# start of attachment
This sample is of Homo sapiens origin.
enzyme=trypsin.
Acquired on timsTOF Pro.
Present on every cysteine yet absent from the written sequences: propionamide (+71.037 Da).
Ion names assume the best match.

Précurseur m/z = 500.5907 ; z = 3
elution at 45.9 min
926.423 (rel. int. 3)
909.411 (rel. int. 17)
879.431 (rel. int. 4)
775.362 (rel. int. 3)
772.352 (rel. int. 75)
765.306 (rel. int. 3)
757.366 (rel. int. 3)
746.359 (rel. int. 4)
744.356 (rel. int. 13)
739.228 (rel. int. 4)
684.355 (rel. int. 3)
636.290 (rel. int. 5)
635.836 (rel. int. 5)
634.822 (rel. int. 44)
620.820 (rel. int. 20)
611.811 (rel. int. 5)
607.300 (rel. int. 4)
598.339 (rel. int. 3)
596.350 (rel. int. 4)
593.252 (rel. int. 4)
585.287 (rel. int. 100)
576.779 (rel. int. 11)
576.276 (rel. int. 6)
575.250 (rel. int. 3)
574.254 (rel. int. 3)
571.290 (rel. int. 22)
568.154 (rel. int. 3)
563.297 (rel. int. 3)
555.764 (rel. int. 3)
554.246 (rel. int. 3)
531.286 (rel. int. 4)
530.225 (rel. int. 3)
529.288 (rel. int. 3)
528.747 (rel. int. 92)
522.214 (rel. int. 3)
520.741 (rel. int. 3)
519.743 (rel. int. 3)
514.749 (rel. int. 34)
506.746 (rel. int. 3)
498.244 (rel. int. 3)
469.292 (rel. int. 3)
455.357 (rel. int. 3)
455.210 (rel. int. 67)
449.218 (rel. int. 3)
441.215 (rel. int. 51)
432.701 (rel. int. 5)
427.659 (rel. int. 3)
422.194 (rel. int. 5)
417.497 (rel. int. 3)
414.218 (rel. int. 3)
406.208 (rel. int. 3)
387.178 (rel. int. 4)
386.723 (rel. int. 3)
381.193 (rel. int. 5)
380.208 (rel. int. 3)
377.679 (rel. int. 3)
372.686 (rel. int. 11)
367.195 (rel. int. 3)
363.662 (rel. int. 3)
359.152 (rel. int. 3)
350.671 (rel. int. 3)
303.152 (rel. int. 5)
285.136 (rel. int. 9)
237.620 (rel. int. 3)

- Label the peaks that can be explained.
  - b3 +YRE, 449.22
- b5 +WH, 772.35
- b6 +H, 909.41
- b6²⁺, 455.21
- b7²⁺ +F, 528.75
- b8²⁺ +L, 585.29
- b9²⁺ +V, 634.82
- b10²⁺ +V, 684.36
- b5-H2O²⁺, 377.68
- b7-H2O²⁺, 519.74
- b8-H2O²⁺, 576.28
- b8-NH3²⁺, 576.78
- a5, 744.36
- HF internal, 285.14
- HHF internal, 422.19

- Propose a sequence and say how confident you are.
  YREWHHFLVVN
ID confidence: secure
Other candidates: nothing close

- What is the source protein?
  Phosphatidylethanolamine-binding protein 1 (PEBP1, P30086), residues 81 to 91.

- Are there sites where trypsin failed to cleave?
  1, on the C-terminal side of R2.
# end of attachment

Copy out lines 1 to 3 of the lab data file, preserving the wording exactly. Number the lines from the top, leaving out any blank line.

This sample is of Homo sapiens origin.
enzyme=trypsin.
Acquired on timsTOF Pro.